Hi.

I was trying to understand views of ssreflect.

The `reflect P b`

is a type saying that a proposition `P`

and a boolean `b`

are 'equivalent', right?

Is the reason for having such a relation that we can use the two of the interchangeably?

For proofs, Props are easier so we can rewrite bool with equivalent prop or something like that?

Yes, this is more or less the idea. In general, booleans are nice because they compute, for instance `true || p`

simplifies to `p`

by computation, while it is easier to manipulate the structure of propositions, for instance if you have a hypothesis `P /\ Q`

you can destruct it into a proof of `P`

and a proof of `Q`

.

The whole idea of ssreflect is to use the `reflect`

predicate and views to navigate easily between the two equivalent formulations of the same predicate, so that you can use both advantages at the same time. The name ssreflect (for small scale reflection) comes from this. Reflection is the idea to use Coq's computation to decide certain propositions, by turning them into booleans which we can compute to `true`

or `false`

, telling us whether the propositions holds or not. The small scale aspect is the idea that even if we do not compute all the way to `true`

or `false`

, boolean computation can still give some nice little simplification steps.

To complement what @Meven Lennon-Bertrand has just said, here are a couple of places where reflection is explained in Software Foundations / Logical Foundations:

A first quick encounter:

https://softwarefoundations.cis.upenn.edu/lf-current/Logic.html#lab215

Here the notion is expanded and then applied:

https://softwarefoundations.cis.upenn.edu/lf-current/IndProp.html#lab262

You might also be interested in having a look at the Mathematical Components book.

Meven Lennon-Bertrand said:

You might also be interested in having a look at the Mathematical Components book.

Is it constructive or (only) classical? :)

Thanks. I was worried that there was something more to `reflect`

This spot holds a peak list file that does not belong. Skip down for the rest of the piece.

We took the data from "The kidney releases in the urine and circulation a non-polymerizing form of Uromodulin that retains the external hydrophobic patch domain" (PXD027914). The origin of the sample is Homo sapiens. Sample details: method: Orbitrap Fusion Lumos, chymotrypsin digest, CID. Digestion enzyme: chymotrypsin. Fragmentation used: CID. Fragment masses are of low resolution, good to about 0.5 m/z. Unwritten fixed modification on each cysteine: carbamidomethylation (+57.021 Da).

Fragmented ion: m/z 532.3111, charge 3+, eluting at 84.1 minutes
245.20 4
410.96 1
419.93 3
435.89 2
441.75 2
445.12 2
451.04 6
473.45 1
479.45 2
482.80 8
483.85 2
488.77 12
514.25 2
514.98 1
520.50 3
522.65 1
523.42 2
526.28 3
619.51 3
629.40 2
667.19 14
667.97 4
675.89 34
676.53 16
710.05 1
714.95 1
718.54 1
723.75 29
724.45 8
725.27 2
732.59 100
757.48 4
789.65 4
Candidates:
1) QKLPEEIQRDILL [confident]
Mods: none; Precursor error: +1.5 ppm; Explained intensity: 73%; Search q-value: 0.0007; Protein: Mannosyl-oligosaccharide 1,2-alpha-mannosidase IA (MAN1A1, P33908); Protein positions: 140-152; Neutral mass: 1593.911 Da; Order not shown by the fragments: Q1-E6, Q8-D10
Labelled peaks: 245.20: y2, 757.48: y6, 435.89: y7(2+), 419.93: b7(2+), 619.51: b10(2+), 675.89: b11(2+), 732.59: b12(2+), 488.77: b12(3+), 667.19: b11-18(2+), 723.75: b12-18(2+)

. More than establishing a relation between Prop and computation worlds.

Are structures in mathcomp more aligned towards Prop-world kind of things?

I once tried extracting a `\matrix`

and it was too big. Full of `ordinal`

and stuff.

I was aiming at having a matrix multiplication (computable) operation verified and extracted out to ocaml.

Saw a suggestion to look into coqEAL, but I didn't figure how that was done finally.

I had tried going from `\matrix`

to `list (list A)`

at the time. I guess it should've been the other way around. Refining from abstract to more concrete.

Julio Di Egidio said:

Is it constructive or (only) classical? :)

The whole Mathematical Components library (and the proof of the odd-order theorem!) is completely axiom-free. Only the matcomp-analysis extension heavily uses excluded middle.

Julin Shaji said:

Are structures in mathcomp more aligned towards Prop-world kind of things?

I once tried extracting a`\matrix`

and it was too big. Full of`ordinal`

and stuff.

Maybe more expert people can comment, but afaik structures are oriented towards small-scale computation, in Coq. That is, there are primarily adapted for proofs and propositions, rather than yielding "reasonable" extracted code, yet they should in general support the "simplification-through-computation" pattern. Note that this is different from "large scale" reflection, ie full-blown execution. The whole goal of CoqEAL is to relate such representations to ones adapted to extraction to efficient implementation, for instance relating unary to binary natural numbers.

Last updated: Jun 23 2024 at 04:03 UTC